I probably would not have picked this up if it has not been included in Audible Plus Catalog (which means it is free to listen to for audible members.) Generally, I am strongly in favor of ecumenical work and of the church as a whole recognizing itself. I am part of a group called The Initiative, designed to facilitate understanding and cooperation between Protestants, Catholics, and Orthodox Christians.
I am a part of several groups trying to build a similar understanding and cooperation among Christians of different racial groups. But you cannot seriously participate in groups like this without thinking about lines you will not cross. One of the significant and accurate charges in White Evangelical Racism by Anthea Butler is that White Evangelicals often claim to be against racism but rarely are willing to make racism a line which they will break fellowship over. One example in that book is MLK Jr directly asking Billy Graham not to appear on the platform with a noted segregationist in 1957, a request that Graham refused.
Not all unity is a positive unity. Unity can be achieved through various means, and sometimes the means to unity actually subverts the cause of Christianity. If visible unity requires suppression of people or their personhood, then that unity is a false unity. But even that is not nearly nuanced enough. There are times when it seems appropriate for a person to choose to voluntarily not exert their own rights for the sake of unity. It becomes more difficult when a larger group, especially a group of historically marginalized people, is required to not exert their rights as a Christian for the sake of unity.
Layton Williams is an ordained Presbyterian pastor. This book is filled with examples of disunity within her own life as an openly bisexual pastor, ordained in a denomination that has recently begun to ordain LGBTQ+ pastors. The examples of her life, including her discussion of the fact that she and her mother are theologically on different sides of the ordination of LGBTQ+ pastors and the fact that her mother left the denomination after it allowed ordination, shows exactly how personal many of these issues are. The personal largely adds to the nuance and helpfulness of the book. But I know that some who object to LGBTQ+ marriage or ordination or other nuanced issues may not want to pick up this book, but I want to encourage you to pick it up if that is your position. Listening to others is part of how we gain understanding and empathy and how we confirm our positions.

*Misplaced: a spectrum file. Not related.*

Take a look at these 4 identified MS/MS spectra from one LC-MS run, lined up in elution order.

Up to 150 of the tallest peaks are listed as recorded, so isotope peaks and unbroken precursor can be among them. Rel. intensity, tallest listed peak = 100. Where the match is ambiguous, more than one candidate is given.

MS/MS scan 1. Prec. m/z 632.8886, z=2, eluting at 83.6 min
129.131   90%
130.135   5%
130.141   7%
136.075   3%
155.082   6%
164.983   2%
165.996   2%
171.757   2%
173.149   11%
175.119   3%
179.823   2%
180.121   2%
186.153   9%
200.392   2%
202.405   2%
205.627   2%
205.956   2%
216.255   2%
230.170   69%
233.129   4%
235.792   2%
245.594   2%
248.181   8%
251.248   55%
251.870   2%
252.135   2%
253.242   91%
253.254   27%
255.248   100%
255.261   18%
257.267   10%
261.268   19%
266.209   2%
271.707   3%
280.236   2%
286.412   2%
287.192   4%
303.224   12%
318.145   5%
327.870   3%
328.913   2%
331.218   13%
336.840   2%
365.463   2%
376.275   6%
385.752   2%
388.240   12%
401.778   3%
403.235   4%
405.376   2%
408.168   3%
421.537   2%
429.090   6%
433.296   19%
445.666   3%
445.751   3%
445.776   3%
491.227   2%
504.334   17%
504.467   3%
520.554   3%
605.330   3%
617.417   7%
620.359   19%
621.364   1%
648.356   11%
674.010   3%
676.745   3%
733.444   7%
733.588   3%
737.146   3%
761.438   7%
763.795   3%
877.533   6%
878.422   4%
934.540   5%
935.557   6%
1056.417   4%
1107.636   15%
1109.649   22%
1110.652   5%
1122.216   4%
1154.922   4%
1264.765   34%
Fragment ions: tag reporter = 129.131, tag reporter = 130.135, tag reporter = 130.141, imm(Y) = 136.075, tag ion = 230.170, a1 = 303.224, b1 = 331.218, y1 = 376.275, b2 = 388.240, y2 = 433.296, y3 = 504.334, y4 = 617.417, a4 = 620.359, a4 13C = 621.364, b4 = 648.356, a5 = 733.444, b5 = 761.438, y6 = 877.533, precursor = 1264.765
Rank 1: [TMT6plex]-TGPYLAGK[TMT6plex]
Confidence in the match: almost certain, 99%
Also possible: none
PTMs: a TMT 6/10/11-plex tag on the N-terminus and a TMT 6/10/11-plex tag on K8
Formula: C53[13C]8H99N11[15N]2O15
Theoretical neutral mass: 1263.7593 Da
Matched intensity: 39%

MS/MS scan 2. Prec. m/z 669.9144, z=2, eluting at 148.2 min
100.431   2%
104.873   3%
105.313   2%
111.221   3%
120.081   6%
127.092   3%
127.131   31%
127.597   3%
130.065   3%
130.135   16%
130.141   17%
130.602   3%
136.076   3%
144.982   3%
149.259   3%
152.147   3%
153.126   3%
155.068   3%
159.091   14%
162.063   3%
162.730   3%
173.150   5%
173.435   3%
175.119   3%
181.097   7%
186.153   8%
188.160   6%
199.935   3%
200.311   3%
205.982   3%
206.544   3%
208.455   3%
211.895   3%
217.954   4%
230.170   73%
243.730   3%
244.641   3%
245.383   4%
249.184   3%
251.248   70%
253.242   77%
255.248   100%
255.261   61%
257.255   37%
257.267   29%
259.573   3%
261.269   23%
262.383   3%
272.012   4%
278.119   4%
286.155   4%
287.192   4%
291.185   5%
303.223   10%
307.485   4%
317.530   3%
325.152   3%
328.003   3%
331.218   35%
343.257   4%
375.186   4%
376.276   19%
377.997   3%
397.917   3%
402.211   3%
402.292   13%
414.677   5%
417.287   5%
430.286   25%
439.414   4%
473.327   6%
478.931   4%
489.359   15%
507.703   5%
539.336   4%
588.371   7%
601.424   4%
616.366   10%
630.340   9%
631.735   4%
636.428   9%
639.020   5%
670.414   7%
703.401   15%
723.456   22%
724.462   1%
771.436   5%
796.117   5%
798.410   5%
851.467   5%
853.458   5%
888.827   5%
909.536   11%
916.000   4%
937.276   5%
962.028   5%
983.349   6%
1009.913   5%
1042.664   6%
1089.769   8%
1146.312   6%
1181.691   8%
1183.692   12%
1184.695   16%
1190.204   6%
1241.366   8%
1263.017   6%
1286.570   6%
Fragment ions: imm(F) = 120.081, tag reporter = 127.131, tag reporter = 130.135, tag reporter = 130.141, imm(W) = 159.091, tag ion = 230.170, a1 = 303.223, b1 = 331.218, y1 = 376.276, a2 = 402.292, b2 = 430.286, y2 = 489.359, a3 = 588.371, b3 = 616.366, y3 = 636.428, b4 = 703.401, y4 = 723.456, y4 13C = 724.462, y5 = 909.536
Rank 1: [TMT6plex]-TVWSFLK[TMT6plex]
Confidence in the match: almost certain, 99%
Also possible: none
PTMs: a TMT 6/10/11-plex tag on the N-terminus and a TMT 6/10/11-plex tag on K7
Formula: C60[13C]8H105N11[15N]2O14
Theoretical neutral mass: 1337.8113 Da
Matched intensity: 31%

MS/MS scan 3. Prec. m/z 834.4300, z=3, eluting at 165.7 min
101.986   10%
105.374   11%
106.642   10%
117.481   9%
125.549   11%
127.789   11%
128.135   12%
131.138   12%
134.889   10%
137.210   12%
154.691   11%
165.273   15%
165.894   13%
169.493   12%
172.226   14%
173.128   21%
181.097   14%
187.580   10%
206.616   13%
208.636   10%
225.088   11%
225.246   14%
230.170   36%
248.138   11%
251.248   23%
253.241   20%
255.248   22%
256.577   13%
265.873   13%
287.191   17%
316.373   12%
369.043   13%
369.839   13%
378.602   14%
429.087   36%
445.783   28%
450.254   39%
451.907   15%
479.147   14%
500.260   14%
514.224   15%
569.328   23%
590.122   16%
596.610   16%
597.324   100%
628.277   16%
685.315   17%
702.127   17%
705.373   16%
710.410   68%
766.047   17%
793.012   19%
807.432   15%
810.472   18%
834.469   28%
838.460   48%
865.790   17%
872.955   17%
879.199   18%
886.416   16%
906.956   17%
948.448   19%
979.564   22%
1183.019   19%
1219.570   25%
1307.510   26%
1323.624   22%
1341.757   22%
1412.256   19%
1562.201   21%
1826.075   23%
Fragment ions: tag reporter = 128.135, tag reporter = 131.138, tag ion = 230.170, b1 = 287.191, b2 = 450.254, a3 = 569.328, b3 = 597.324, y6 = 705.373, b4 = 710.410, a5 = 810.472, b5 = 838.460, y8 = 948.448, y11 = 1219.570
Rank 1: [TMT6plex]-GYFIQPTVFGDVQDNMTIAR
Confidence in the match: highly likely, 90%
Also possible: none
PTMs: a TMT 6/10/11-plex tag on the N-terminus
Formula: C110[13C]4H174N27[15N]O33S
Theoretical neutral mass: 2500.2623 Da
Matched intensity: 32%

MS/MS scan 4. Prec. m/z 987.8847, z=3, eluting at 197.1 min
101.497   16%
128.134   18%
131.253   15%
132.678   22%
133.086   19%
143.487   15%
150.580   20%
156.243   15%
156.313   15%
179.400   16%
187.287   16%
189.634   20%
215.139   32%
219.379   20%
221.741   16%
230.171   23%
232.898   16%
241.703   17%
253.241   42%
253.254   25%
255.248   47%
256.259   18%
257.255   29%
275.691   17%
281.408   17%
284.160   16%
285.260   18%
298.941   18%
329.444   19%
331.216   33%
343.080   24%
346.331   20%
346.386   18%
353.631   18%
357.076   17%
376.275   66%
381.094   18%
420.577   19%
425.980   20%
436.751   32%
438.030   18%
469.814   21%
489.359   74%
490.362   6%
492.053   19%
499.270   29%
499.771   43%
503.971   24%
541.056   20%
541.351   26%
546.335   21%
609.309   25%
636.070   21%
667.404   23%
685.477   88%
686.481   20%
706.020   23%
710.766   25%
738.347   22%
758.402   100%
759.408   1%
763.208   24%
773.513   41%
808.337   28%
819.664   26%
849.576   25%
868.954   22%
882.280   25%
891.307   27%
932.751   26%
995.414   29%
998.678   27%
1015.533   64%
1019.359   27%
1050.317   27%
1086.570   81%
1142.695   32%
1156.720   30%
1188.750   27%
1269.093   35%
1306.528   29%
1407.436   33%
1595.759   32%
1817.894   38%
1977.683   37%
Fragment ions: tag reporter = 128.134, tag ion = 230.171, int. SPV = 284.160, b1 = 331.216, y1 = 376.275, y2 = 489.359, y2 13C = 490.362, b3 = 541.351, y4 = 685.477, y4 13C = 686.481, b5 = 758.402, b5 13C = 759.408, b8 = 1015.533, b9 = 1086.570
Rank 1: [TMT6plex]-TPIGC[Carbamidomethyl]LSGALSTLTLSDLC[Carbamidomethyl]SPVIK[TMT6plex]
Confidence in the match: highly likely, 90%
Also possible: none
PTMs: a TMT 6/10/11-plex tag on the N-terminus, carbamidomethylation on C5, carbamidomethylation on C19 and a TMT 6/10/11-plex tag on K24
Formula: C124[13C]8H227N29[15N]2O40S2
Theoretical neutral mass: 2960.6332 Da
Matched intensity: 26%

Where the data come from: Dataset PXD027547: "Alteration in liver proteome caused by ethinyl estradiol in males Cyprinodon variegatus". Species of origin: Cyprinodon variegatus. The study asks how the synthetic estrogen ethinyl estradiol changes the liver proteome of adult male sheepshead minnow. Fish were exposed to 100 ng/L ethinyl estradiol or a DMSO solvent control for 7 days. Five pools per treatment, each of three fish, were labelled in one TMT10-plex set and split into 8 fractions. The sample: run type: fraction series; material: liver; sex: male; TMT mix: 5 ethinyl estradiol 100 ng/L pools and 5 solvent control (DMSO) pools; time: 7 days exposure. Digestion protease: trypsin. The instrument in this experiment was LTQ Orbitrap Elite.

I also appreciate that, like many good discussions of intersectional issues, no one is purely oppressed or oppressor. No one is always right or always wrong. As an educated bisexual southern white woman, Layton Williams works through many issues where there are lines of whether she should or should not separate because of real social, theological, and practical disagreements. Others will come down with different lines they would draw, and they should. But what I think is a problem is if we do not explore why we join in unity, or not.
I regularly thought of Lauren Winner’s book The Dangers of Christian Practice as I read Holy Disunity. As Winner pointed out, spiritual disciplines are good. We should pray, and take communion and be part of Christian churches, etc. But because spiritual disciplines are good does not mean that we do good with those spiritual disciplines. Winner gave examples of Christians who enslaved people, praying for their slave’s deaths or for a segregated heaven. Other Christians have used baptism and church membership as a means of exclusion via racism or antisemitism. Because unity is generally good does not mean that unity cannot be misused, and Layton Williams gives good guidance on how to think about when unity may be misused.